When the President Does It: Ron Howard's Frost/Nixon (2008)
I wrote about Ron Howard’s Frost/Nixon in length on my blog a few years ago and I don’t mind writing about it further. With its ten-year anniversary later this year (and the current status of U.S. politics), this just seemed even more timely to re-visit it once again.
Adapted by Peter Morgan from his play of the same name, the film focuses on the series of interviews conducted between British media personality David Frost (Michael Sheen) and disgraced former U.S. President Richard Nixon (Frank Langella). During these interviews, Frost and his team tried their damnedest to elicit the confession the American people deserved from Nixon, specifically that he knew damn well about the break-in at the Watergate Hotel. But would they succeed in their task?
With both actors reprising the roles they had originated on stage, Langella and Sheen seemed ideal for Howard’s interpretation of Morgan’s play. They had played these parts many times within the span of two years on both the West End and Broadway. It’s because of their shared experience in the roles that they capture more of the real-life men. Frost and Nixon were more than the personas the average citizen saw on their television screens; they were human beings just like you and I.
Earning his first (and to date only) Academy Award nomination after decades in Hollywood, Langella gets his moment in the spotlight as Nixon. He plays the politician as someone who is fully aware that he has many enemies but certainly does not let it bother him, at least publicly. He puts on the doddering old man shtick early on in the interviews. He knows he needs to be careful about what he says, especially when millions of people are watching.
Surprisingly devoid of the same acclaim as his co-star, Sheen is equally excellent as Frost. The talk show host is described by producer Bob Zelnick (Oliver Platt) early in the film as “the most unlikely of white knights. A man with no political convictions whatsoever, a man who as far as I know had never even voted once in his life. But he was a man who had one big advantage over the rest of us: he understood television.” And, boy, does he ever. While he’s initially perceived as a playboy television presenter who’s much more interested in ratings over content, he can and will get to work when the going gets rough.
But Frost/Nixon is more than just the interviews. It also focuses on the private lives of the titular men. Nixon tries vainly to recover what’s left of his damaged reputation (he’s working on his memoirs before the interviews get underway) while Frost keeps his anxieties over funding and the possibility of the interviews never seeing the light of day hidden because – in the words of his lover Caroline Cushing (Rebecca Hall) – “that would’ve meant admitting failure, and David doesn’t do failure.” (She also observes that he has “very sad eyes” and asks him if he’s “a sad person”, to which he quickly changes the subject.)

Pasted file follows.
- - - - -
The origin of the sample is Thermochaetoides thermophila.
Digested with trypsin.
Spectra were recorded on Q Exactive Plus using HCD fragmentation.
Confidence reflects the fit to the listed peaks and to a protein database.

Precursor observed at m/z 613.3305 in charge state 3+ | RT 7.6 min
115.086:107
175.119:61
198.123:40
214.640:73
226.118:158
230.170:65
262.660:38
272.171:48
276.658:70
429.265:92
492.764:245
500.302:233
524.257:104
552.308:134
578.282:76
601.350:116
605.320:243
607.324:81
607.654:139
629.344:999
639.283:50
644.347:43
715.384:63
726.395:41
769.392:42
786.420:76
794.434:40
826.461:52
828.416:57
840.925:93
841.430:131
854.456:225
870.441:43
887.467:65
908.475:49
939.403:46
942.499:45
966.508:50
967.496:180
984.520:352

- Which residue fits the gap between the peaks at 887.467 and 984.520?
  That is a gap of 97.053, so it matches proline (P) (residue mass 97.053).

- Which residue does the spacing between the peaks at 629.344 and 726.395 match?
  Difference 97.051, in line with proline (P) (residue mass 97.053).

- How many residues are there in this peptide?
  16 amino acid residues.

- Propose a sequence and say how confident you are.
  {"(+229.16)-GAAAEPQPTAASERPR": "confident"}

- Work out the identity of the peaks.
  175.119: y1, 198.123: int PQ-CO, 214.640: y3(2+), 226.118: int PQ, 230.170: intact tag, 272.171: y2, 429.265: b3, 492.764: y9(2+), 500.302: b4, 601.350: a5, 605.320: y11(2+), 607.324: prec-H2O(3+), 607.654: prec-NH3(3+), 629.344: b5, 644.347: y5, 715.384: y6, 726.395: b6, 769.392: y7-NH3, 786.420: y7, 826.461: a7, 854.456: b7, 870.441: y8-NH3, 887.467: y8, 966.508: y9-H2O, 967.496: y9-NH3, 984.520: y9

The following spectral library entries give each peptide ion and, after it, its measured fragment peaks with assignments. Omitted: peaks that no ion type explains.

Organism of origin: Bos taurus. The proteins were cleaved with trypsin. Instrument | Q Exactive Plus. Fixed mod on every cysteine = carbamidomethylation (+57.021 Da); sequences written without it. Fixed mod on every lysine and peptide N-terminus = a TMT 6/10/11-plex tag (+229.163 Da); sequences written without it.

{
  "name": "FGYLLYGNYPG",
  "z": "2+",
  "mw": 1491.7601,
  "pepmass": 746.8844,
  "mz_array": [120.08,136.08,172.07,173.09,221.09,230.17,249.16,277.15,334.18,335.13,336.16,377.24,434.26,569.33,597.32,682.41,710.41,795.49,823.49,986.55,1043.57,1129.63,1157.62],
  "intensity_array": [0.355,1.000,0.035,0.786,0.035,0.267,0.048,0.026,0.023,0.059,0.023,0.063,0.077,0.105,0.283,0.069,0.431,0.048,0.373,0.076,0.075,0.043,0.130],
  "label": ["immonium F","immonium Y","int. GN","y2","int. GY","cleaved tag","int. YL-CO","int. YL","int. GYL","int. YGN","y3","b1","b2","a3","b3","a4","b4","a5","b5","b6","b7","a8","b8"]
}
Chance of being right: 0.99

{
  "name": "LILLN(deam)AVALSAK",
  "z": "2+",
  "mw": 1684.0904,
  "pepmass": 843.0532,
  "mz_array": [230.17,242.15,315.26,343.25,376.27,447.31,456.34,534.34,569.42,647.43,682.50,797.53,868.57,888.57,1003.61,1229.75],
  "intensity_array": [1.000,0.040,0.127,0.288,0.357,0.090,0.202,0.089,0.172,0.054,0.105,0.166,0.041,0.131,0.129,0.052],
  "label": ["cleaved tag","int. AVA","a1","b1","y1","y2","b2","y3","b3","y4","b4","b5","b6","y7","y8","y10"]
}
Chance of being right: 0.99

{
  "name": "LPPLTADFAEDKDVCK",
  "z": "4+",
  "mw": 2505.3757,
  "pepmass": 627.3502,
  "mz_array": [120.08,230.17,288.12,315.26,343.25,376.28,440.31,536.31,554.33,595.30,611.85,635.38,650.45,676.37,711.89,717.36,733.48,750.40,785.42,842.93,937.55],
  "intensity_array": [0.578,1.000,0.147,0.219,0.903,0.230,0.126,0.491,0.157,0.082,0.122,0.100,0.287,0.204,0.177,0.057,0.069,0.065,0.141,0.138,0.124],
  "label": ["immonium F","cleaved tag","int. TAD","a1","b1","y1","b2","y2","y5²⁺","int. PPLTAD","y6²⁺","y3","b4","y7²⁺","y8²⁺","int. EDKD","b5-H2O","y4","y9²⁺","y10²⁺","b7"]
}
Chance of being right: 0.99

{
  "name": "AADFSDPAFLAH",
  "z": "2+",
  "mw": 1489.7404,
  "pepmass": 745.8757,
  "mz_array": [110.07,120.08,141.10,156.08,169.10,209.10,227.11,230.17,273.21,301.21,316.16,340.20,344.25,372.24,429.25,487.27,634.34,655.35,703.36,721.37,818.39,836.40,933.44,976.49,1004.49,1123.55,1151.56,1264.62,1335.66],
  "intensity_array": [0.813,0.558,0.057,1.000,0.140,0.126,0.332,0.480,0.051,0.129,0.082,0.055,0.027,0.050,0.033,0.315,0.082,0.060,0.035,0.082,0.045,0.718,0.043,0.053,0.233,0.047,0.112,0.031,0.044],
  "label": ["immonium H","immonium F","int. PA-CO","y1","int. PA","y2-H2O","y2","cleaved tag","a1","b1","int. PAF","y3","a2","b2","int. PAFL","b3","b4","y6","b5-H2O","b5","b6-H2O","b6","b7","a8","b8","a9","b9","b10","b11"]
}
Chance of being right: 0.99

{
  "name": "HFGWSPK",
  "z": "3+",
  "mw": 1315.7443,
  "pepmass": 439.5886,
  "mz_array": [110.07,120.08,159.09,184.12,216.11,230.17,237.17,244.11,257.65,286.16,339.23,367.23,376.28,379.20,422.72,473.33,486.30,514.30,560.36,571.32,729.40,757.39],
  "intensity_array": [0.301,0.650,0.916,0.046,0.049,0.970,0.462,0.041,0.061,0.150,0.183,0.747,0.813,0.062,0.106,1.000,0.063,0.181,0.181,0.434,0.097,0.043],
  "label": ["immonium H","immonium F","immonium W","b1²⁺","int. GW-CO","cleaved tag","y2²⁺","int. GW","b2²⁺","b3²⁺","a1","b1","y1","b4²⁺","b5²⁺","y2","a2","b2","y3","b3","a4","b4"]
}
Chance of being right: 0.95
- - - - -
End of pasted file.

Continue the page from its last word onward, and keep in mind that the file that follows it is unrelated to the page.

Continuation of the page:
From my standpoint, Howard is at his best when he’s tackling stories that are based on real events (Apollo 13, Rush). Yes, they’re prone to have their flaws (what movie doesn’t?) but with the various titles that fall under the category, Howard adds a certain charm to them even if it does sometimes deviate from the actual truth. Still, not many directors can take dramatized accounts of real life and add a particular flourish to the oft-done genre.
In the years since those interviews were broadcast, many of us know what became of the two men. Nixon further retreated into political exile until his death in 1994 whereas Frost’s status skyrocketed (he died in 2013). But to best sum up the aftermath, allow me to use the film’s closing lines from researcher Jim Reston (Sam Rockwell) to best capture it: “Well, New York, London and Sydney welcomed David back with open arms as did his friends and investors who made a fortune from these interviews. He got back all of his shows, he even got back his table at Sardi’s. As for Richard Nixon, well, he certainly never achieved the rehabilitation he so desperately craved. His most lasting legacy is that today, any political wrongdoing is immediately given the suffix ‘-gate’.”